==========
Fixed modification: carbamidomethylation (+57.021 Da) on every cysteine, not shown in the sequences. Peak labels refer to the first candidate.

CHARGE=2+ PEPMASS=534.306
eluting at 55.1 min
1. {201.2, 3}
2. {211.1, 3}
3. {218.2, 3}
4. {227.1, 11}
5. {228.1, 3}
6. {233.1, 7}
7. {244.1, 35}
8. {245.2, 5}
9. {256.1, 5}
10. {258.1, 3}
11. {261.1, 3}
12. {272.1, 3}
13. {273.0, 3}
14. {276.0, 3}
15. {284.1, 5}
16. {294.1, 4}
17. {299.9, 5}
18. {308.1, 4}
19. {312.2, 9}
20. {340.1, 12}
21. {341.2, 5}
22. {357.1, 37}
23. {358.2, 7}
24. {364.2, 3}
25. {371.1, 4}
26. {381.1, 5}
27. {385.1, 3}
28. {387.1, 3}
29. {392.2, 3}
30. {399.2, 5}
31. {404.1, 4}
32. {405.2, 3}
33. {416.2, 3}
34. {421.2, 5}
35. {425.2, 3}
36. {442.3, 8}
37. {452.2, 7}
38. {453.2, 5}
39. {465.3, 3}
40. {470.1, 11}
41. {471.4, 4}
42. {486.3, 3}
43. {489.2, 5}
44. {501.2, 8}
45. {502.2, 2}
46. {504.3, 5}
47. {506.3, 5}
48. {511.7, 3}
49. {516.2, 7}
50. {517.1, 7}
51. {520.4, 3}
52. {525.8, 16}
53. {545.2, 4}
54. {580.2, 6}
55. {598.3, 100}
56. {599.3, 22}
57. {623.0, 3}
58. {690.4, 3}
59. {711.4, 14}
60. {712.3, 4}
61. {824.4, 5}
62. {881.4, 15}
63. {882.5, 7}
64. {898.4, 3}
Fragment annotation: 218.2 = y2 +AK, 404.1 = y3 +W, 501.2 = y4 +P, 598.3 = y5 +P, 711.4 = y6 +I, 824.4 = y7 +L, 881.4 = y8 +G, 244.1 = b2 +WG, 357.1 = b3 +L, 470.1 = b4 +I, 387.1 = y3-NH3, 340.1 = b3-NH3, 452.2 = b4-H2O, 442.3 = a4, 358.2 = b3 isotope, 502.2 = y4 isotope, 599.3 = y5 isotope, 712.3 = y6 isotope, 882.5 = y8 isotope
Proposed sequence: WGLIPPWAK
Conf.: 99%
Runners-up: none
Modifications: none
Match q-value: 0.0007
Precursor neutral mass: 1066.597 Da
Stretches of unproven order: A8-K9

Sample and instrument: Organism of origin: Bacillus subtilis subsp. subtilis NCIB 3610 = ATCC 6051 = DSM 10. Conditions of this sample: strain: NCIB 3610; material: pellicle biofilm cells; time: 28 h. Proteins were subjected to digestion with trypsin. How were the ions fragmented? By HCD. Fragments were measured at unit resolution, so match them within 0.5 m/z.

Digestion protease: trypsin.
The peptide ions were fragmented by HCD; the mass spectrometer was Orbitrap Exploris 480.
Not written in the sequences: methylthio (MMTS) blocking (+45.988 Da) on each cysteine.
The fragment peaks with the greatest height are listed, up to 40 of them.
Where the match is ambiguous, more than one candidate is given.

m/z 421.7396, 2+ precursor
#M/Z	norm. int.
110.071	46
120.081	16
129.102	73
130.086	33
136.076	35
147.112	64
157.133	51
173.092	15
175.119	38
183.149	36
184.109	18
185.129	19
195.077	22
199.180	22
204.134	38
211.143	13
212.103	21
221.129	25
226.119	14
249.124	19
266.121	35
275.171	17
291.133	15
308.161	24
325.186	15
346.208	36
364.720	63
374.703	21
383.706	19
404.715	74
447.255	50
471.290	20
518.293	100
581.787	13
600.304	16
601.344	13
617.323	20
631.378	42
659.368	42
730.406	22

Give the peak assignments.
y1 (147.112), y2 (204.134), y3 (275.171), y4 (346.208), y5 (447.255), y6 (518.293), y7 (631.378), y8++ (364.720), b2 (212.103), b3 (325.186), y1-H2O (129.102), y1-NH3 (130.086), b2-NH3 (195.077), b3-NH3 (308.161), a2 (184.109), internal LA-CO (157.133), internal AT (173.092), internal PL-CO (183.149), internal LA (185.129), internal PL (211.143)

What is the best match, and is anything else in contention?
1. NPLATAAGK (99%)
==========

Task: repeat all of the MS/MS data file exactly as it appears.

Fixed modification: carbamidomethylation (+57.021 Da) on every cysteine, not shown in the sequences. Peak labels refer to the first candidate.

CHARGE=2+ PEPMASS=534.306
eluting at 55.1 min
1. {201.2, 3}
2. {211.1, 3}
3. {218.2, 3}
4. {227.1, 11}
5. {228.1, 3}
6. {233.1, 7}
7. {244.1, 35}
8. {245.2, 5}
9. {256.1, 5}
10. {258.1, 3}
11. {261.1, 3}
12. {272.1, 3}
13. {273.0, 3}
14. {276.0, 3}
15. {284.1, 5}
16. {294.1, 4}
17. {299.9, 5}
18. {308.1, 4}
19. {312.2, 9}
20. {340.1, 12}
21. {341.2, 5}
22. {357.1, 37}
23. {358.2, 7}
24. {364.2, 3}
25. {371.1, 4}
26. {381.1, 5}
27. {385.1, 3}
28. {387.1, 3}
29. {392.2, 3}
30. {399.2, 5}
31. {404.1, 4}
32. {405.2, 3}
33. {416.2, 3}
34. {421.2, 5}
35. {425.2, 3}
36. {442.3, 8}
37. {452.2, 7}
38. {453.2, 5}
39. {465.3, 3}
40. {470.1, 11}
41. {471.4, 4}
42. {486.3, 3}
43. {489.2, 5}
44. {501.2, 8}
45. {502.2, 2}
46. {504.3, 5}
47. {506.3, 5}
48. {511.7, 3}
49. {516.2, 7}
50. {517.1, 7}
51. {520.4, 3}
52. {525.8, 16}
53. {545.2, 4}
54. {580.2, 6}
55. {598.3, 100}
56. {599.3, 22}
57. {623.0, 3}
58. {690.4, 3}
59. {711.4, 14}
60. {712.3, 4}
61. {824.4, 5}
62. {881.4, 15}
63. {882.5, 7}
64. {898.4, 3}
Fragment annotation: 218.2 = y2 +AK, 404.1 = y3 +W, 501.2 = y4 +P, 598.3 = y5 +P, 711.4 = y6 +I, 824.4 = y7 +L, 881.4 = y8 +G, 244.1 = b2 +WG, 357.1 = b3 +L, 470.1 = b4 +I, 387.1 = y3-NH3, 340.1 = b3-NH3, 452.2 = b4-H2O, 442.3 = a4, 358.2 = b3 isotope, 502.2 = y4 isotope, 599.3 = y5 isotope, 712.3 = y6 isotope, 882.5 = y8 isotope
Proposed sequence: WGLIPPWAK
Conf.: 99%
Runners-up: none
Modifications: none
Match q-value: 0.0007
Precursor neutral mass: 1066.597 Da
Stretches of unproven order: A8-K9

Sample and instrument: Organism of origin: Bacillus subtilis subsp. subtilis NCIB 3610 = ATCC 6051 = DSM 10. Conditions of this sample: strain: NCIB 3610; material: pellicle biofilm cells; time: 28 h. Proteins were subjected to digestion with trypsin. How were the ions fragmented? By HCD. Fragments were measured at unit resolution, so match them within 0.5 m/z.

Digestion protease: trypsin.
The peptide ions were fragmented by HCD; the mass spectrometer was Orbitrap Exploris 480.
Not written in the sequences: methylthio (MMTS) blocking (+45.988 Da) on each cysteine.
The fragment peaks with the greatest height are listed, up to 40 of them.
Where the match is ambiguous, more than one candidate is given.

m/z 421.7396, 2+ precursor
#M/Z	norm. int.
110.071	46
120.081	16
129.102	73
130.086	33
136.076	35
147.112	64
157.133	51
173.092	15
175.119	38
183.149	36
184.109	18
185.129	19
195.077	22
199.180	22
204.134	38
211.143	13
212.103	21
221.129	25
226.119	14
249.124	19
266.121	35
275.171	17
291.133	15
308.161	24
325.186	15
346.208	36
364.720	63
374.703	21
383.706	19
404.715	74
447.255	50
471.290	20
518.293	100
581.787	13
600.304	16
601.344	13
617.323	20
631.378	42
659.368	42
730.406	22

Give the peak assignments.
y1 (147.112), y2 (204.134), y3 (275.171), y4 (346.208), y5 (447.255), y6 (518.293), y7 (631.378), y8++ (364.720), b2 (212.103), b3 (325.186), y1-H2O (129.102), y1-NH3 (130.086), b2-NH3 (195.077), b3-NH3 (308.161), a2 (184.109), internal LA-CO (157.133), internal AT (173.092), internal PL-CO (183.149), internal LA (185.129), internal PL (211.143)

What is the best match, and is anything else in contention?
1. NPLATAAGK (99%)